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dc.contributor.authorWesterveld, Marleenen_US
dc.contributor.authorJ. Heilmann, Johnen_US
dc.date.accessioned2017-05-03T16:08:33Z
dc.date.available2017-05-03T16:08:33Z
dc.date.issued2012en_US
dc.date.modified2013-08-22T22:46:36Z
dc.identifier.issn13613286en_US
dc.identifier.urihttp://hdl.handle.net/10072/47016
dc.description.abstractPurpose: Analysis of children's oral narratives is a frequently used naturalistic assessment technique. Comparing children's oral narrative performance to databases of samples elicited from typically developing speakers aids in the identification of language impairment and thus enhances the clinical utility of the assessment process. To investigate the potential usefulness of existing databases across different geographic locations, this study compared the story retelling performance of English-speaking children from New Zealand (NZ) to samples from the United States (US) contained in a widely used reference database available with Systematic Analysis of Language Transcripts software (SALT). Method: Sixty-six NZ children (age 6;0 to 7;11) who showed typical development participated. Their performance was compared to 73 age-matched samples from the United States. All children retold the story Frog, Where Are You? using a standard protocol. Approximately half of the NZ children (n = 31) retold the story without picture support, whereas all other children were allowed to refer to the pictures during retelling. Language samples were analysed on measures of verbal productivity, semantic diversity, syntactic complexity, verbal fluency, and story quality. Results: The results indicated that variables measuring verbal productivity, semantic diversity, and story quality were sensitive to changes in elicitation procedures (presence or absence of pictures during retelling), but not to differences in geographic location (US vs. NZ). In contrast, verbal fluency was sensitive to both elicitation condition and geographic location. Implications: The results from this study suggest that, when comparing a story retelling sample to a reference database, adhering to the language sampling elicitation protocol may be more important than the geographic origin of the database.en_US
dc.description.peerreviewedYesen_US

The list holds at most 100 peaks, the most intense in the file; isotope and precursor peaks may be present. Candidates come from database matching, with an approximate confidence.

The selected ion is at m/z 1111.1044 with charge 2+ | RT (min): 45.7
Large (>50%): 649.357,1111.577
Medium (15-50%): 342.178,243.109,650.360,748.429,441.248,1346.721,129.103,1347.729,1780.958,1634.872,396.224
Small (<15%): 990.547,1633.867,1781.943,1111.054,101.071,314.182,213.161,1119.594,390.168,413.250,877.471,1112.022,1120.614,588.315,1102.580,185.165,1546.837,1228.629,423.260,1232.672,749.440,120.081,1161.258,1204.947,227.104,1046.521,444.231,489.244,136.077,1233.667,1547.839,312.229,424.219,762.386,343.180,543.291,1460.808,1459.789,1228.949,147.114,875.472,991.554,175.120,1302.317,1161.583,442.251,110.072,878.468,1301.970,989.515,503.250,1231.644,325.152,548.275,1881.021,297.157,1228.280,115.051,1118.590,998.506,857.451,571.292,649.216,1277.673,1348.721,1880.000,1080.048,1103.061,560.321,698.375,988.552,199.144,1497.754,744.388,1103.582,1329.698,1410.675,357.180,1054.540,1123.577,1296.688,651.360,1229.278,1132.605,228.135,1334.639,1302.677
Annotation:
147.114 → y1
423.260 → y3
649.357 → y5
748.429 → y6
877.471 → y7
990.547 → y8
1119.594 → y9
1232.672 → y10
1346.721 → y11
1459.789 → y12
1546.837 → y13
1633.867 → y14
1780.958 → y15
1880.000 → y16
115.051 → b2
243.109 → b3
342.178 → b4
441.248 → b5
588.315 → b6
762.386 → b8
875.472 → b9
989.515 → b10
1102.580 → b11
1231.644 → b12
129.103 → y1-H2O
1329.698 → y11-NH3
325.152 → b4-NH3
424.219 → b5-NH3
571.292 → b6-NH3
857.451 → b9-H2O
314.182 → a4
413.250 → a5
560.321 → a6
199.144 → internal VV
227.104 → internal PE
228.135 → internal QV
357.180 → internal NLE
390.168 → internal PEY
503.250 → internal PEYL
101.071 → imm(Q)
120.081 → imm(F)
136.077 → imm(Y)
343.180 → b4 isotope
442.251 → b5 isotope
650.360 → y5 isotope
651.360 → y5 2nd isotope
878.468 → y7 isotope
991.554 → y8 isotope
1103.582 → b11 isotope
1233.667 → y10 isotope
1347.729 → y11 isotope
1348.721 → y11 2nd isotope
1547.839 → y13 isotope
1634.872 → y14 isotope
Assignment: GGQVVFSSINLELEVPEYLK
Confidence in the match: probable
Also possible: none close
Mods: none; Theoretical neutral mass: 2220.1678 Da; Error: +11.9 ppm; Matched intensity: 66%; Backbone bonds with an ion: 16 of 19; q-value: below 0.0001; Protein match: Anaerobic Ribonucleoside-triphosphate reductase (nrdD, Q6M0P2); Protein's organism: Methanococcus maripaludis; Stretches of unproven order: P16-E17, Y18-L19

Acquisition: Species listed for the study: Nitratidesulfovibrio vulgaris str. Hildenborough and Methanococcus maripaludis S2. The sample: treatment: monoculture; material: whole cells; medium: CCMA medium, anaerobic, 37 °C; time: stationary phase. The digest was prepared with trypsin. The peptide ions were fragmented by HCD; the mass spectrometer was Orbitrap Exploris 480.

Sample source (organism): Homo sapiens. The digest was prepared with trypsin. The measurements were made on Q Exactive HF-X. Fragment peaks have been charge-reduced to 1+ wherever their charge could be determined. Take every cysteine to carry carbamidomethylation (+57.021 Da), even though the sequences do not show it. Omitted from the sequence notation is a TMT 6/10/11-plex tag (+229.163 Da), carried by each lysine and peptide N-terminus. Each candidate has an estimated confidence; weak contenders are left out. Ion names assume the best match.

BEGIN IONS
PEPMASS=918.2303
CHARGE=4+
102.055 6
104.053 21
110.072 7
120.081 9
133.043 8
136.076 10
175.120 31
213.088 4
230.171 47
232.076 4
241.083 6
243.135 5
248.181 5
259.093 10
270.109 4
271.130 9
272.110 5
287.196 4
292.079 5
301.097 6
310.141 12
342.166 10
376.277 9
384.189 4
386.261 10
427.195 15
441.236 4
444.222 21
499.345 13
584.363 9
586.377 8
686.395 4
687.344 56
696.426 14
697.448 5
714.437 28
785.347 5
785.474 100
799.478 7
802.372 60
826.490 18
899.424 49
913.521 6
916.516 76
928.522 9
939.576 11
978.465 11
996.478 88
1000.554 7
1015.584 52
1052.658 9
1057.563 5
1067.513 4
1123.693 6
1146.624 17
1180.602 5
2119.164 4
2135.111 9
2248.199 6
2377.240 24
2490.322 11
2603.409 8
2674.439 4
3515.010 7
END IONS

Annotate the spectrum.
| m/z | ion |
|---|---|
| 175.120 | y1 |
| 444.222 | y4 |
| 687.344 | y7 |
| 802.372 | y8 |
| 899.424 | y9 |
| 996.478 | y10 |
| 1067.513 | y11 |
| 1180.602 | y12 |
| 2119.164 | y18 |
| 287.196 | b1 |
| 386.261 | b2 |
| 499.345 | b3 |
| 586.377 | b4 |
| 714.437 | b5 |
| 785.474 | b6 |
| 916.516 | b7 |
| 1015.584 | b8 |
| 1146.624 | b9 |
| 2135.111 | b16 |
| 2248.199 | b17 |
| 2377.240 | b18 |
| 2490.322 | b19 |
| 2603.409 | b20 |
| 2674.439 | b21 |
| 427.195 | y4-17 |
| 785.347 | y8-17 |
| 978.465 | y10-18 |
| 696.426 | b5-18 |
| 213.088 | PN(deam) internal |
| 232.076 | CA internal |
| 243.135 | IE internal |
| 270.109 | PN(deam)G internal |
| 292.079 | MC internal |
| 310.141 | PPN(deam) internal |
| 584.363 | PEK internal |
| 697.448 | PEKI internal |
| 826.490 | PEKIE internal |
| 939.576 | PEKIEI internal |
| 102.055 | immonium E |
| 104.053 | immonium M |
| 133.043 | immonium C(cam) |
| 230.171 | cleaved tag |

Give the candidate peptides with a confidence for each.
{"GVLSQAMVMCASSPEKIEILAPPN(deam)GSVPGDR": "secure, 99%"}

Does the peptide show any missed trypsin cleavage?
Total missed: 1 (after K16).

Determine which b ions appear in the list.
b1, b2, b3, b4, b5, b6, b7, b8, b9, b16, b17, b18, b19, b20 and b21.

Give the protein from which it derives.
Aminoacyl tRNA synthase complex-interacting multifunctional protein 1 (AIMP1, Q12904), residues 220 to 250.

dc.description.publicationstatusYesen_US
dc.format.extent238921 bytes
dc.format.mimetypeapplication/pdf
dc.languageEnglishen_US
dc.language.isoen_US
dc.publisherPlural Publishingen_US
dc.publisher.placeUnited Statesen_US
dc.publisher.urihttp://www.pluralpublishing.com/cgi-bin/apps/orderLive.cgi?DL=1&FormID=JournalArticlesPDF&OrderID=PD1334071769&ItemPW=7583705&ItemID=APJ_15_SOen_US
dc.relation.ispartofstudentpublicationNen_US
dc.relation.ispartofpagefrom129en_US
dc.relation.ispartofpageto143en_US
dc.relation.ispartofissue2en_US
dc.relation.ispartofjournalAsia Pacific Journal of Speech, Language, and Hearingen_US
dc.relation.ispartofvolume15en_US
dc.rights.retentionYen_US
dc.subject.fieldofresearchApplied Linguistics and Educational Linguisticsen_US
dc.subject.fieldofresearchLinguistic Structures (incl. Grammar, Phonology, Lexicon, Semantics)en_US
dc.subject.fieldofresearchcode200401en_US
dc.subject.fieldofresearchcode200408en_US
dc.titleThe effects of geographic location and picture support on children's story retelling performanceen_US
dc.typeJournal articleen_US
dc.type.descriptionC1 - Peer Reviewed (HERDC)en_US
dc.type.codeC - Journal Articlesen_US
gro.rights.copyrightCopyright 2012 Maney Publishing. This is the author-manuscript version of this paper. Reproduced in accordance with the copyright policy of the publisher. Please refer to the journal website for access to the definitive, published version.en_US
gro.date.issued2012
gro.hasfulltextFull Text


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